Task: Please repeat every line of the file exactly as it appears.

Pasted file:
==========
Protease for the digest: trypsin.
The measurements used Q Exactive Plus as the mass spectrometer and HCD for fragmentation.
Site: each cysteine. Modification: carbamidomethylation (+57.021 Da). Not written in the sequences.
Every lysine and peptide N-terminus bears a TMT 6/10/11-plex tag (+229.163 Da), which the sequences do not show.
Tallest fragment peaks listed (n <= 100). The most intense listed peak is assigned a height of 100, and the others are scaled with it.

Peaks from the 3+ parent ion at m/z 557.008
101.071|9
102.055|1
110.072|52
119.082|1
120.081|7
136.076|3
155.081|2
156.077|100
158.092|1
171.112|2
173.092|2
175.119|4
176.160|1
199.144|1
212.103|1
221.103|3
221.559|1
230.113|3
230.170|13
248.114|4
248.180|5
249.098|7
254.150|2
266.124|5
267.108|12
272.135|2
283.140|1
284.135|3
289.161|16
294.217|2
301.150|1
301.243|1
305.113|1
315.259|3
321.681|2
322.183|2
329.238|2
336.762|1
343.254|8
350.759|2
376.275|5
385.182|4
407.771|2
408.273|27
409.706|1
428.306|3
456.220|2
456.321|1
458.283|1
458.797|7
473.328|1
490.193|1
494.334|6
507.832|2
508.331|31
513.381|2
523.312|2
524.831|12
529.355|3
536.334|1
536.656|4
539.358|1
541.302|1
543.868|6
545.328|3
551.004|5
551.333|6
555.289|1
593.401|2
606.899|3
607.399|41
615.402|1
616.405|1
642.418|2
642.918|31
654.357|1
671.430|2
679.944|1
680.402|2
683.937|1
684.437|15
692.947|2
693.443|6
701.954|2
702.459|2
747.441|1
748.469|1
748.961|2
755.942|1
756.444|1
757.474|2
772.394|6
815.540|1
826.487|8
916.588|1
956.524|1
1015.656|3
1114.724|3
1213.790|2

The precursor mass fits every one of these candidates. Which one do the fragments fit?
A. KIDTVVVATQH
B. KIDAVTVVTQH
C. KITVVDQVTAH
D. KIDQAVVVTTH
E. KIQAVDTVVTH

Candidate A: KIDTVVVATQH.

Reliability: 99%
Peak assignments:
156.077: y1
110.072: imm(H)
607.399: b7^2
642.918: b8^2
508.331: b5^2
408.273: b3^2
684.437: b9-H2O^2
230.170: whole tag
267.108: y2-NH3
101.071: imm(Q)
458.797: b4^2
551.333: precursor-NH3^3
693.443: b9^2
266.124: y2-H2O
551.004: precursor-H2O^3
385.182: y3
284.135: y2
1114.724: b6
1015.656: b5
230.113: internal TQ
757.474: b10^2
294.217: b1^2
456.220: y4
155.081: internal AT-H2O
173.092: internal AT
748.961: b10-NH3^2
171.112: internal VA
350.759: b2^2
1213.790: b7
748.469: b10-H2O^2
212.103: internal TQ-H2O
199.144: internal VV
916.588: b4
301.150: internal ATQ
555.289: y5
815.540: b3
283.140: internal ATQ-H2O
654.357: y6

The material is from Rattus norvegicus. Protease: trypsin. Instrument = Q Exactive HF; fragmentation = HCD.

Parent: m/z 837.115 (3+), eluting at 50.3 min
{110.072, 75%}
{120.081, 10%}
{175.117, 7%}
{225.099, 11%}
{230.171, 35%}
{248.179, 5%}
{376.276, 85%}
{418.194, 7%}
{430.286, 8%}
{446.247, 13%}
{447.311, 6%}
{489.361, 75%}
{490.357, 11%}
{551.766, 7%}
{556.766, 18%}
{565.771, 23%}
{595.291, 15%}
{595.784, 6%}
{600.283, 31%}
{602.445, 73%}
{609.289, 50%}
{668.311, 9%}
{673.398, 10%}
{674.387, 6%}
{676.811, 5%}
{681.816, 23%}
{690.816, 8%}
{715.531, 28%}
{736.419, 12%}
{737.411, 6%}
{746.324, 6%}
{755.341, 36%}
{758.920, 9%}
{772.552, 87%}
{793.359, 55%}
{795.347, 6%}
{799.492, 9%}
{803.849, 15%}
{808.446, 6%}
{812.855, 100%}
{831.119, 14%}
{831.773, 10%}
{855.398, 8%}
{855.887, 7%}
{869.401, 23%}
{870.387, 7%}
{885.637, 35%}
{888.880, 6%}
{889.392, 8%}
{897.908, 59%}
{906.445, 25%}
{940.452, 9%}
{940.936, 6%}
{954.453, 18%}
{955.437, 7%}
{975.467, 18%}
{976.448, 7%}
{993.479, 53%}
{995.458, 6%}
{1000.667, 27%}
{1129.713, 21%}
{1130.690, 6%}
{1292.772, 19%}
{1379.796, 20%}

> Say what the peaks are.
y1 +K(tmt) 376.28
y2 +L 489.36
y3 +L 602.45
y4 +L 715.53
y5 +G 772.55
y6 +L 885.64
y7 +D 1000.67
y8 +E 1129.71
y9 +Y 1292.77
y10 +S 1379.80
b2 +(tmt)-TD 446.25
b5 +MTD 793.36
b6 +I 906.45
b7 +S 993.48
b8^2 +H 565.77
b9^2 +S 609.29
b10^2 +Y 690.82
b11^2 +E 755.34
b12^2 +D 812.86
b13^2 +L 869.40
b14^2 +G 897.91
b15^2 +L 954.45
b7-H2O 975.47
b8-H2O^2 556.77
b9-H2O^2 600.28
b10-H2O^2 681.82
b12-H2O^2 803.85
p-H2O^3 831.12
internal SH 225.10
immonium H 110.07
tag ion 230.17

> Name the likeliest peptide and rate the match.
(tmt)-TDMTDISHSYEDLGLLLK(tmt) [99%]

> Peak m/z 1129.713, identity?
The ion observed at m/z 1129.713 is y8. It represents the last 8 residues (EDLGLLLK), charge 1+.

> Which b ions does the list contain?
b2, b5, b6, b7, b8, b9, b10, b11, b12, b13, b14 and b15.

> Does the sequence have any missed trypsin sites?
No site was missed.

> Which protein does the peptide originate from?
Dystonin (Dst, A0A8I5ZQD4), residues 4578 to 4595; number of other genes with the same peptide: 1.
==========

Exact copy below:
Protease for the digest: trypsin.
The measurements used Q Exactive Plus as the mass spectrometer and HCD for fragmentation.
Site: each cysteine. Modification: carbamidomethylation (+57.021 Da). Not written in the sequences.
Every lysine and peptide N-terminus bears a TMT 6/10/11-plex tag (+229.163 Da), which the sequences do not show.
Tallest fragment peaks listed (n <= 100). The most intense listed peak is assigned a height of 100, and the others are scaled with it.

Peaks from the 3+ parent ion at m/z 557.008
101.071|9
102.055|1
110.072|52
119.082|1
120.081|7
136.076|3
155.081|2
156.077|100
158.092|1
171.112|2
173.092|2
175.119|4
176.160|1
199.144|1
212.103|1
221.103|3
221.559|1
230.113|3
230.170|13
248.114|4
248.180|5
249.098|7
254.150|2
266.124|5
267.108|12
272.135|2
283.140|1
284.135|3
289.161|16
294.217|2
301.150|1
301.243|1
305.113|1
315.259|3
321.681|2
322.183|2
329.238|2
336.762|1
343.254|8
350.759|2
376.275|5
385.182|4
407.771|2
408.273|27
409.706|1
428.306|3
456.220|2
456.321|1
458.283|1
458.797|7
473.328|1
490.193|1
494.334|6
507.832|2
508.331|31
513.381|2
523.312|2
524.831|12
529.355|3
536.334|1
536.656|4
539.358|1
541.302|1
543.868|6
545.328|3
551.004|5
551.333|6
555.289|1
593.401|2
606.899|3
607.399|41
615.402|1
616.405|1
642.418|2
642.918|31
654.357|1
671.430|2
679.944|1
680.402|2
683.937|1
684.437|15
692.947|2
693.443|6
701.954|2
702.459|2
747.441|1
748.469|1
748.961|2
755.942|1
756.444|1
757.474|2
772.394|6
815.540|1
826.487|8
916.588|1
956.524|1
1015.656|3
1114.724|3
1213.790|2

The precursor mass fits every one of these candidates. Which one do the fragments fit?
A. KIDTVVVATQH
B. KIDAVTVVTQH
C. KITVVDQVTAH
D. KIDQAVVVTTH
E. KIQAVDTVVTH

Candidate A: KIDTVVVATQH.

Reliability: 99%
Peak assignments:
156.077: y1
110.072: imm(H)
607.399: b7^2
642.918: b8^2
508.331: b5^2
408.273: b3^2
684.437: b9-H2O^2
230.170: whole tag
267.108: y2-NH3
101.071: imm(Q)
458.797: b4^2
551.333: precursor-NH3^3
693.443: b9^2
266.124: y2-H2O
551.004: precursor-H2O^3
385.182: y3
284.135: y2
1114.724: b6
1015.656: b5
230.113: internal TQ
757.474: b10^2
294.217: b1^2
456.220: y4
155.081: internal AT-H2O
173.092: internal AT
748.961: b10-NH3^2
171.112: internal VA
350.759: b2^2
1213.790: b7
748.469: b10-H2O^2
212.103: internal TQ-H2O
199.144: internal VV
916.588: b4
301.150: internal ATQ
555.289: y5
815.540: b3
283.140: internal ATQ-H2O
654.357: y6

The material is from Rattus norvegicus. Protease: trypsin. Instrument = Q Exactive HF; fragmentation = HCD.

Parent: m/z 837.115 (3+), eluting at 50.3 min
{110.072, 75%}
{120.081, 10%}
{175.117, 7%}
{225.099, 11%}
{230.171, 35%}
{248.179, 5%}
{376.276, 85%}
{418.194, 7%}
{430.286, 8%}
{446.247, 13%}
{447.311, 6%}
{489.361, 75%}
{490.357, 11%}
{551.766, 7%}
{556.766, 18%}
{565.771, 23%}
{595.291, 15%}
{595.784, 6%}
{600.283, 31%}
{602.445, 73%}
{609.289, 50%}
{668.311, 9%}
{673.398, 10%}
{674.387, 6%}
{676.811, 5%}
{681.816, 23%}
{690.816, 8%}
{715.531, 28%}
{736.419, 12%}
{737.411, 6%}
{746.324, 6%}
{755.341, 36%}
{758.920, 9%}
{772.552, 87%}
{793.359, 55%}
{795.347, 6%}
{799.492, 9%}
{803.849, 15%}
{808.446, 6%}
{812.855, 100%}
{831.119, 14%}
{831.773, 10%}
{855.398, 8%}
{855.887, 7%}
{869.401, 23%}
{870.387, 7%}
{885.637, 35%}
{888.880, 6%}
{889.392, 8%}
{897.908, 59%}
{906.445, 25%}
{940.452, 9%}
{940.936, 6%}
{954.453, 18%}
{955.437, 7%}
{975.467, 18%}
{976.448, 7%}
{993.479, 53%}
{995.458, 6%}
{1000.667, 27%}
{1129.713, 21%}
{1130.690, 6%}
{1292.772, 19%}
{1379.796, 20%}

> Say what the peaks are.
y1 +K(tmt) 376.28
y2 +L 489.36
y3 +L 602.45
y4 +L 715.53
y5 +G 772.55
y6 +L 885.64
y7 +D 1000.67
y8 +E 1129.71
y9 +Y 1292.77
y10 +S 1379.80
b2 +(tmt)-TD 446.25
b5 +MTD 793.36
b6 +I 906.45
b7 +S 993.48
b8^2 +H 565.77
b9^2 +S 609.29
b10^2 +Y 690.82
b11^2 +E 755.34
b12^2 +D 812.86
b13^2 +L 869.40
b14^2 +G 897.91
b15^2 +L 954.45
b7-H2O 975.47
b8-H2O^2 556.77
b9-H2O^2 600.28
b10-H2O^2 681.82
b12-H2O^2 803.85
p-H2O^3 831.12
internal SH 225.10
immonium H 110.07
tag ion 230.17

> Name the likeliest peptide and rate the match.
(tmt)-TDMTDISHSYEDLGLLLK(tmt) [99%]

> Peak m/z 1129.713, identity?
The ion observed at m/z 1129.713 is y8. It represents the last 8 residues (EDLGLLLK), charge 1+.

> Which b ions does the list contain?
b2, b5, b6, b7, b8, b9, b10, b11, b12, b13, b14 and b15.

> Does the sequence have any missed trypsin sites?
No site was missed.

> Which protein does the peptide originate from?
Dystonin (Dst, A0A8I5ZQD4), residues 4578 to 4595; number of other genes with the same peptide: 1.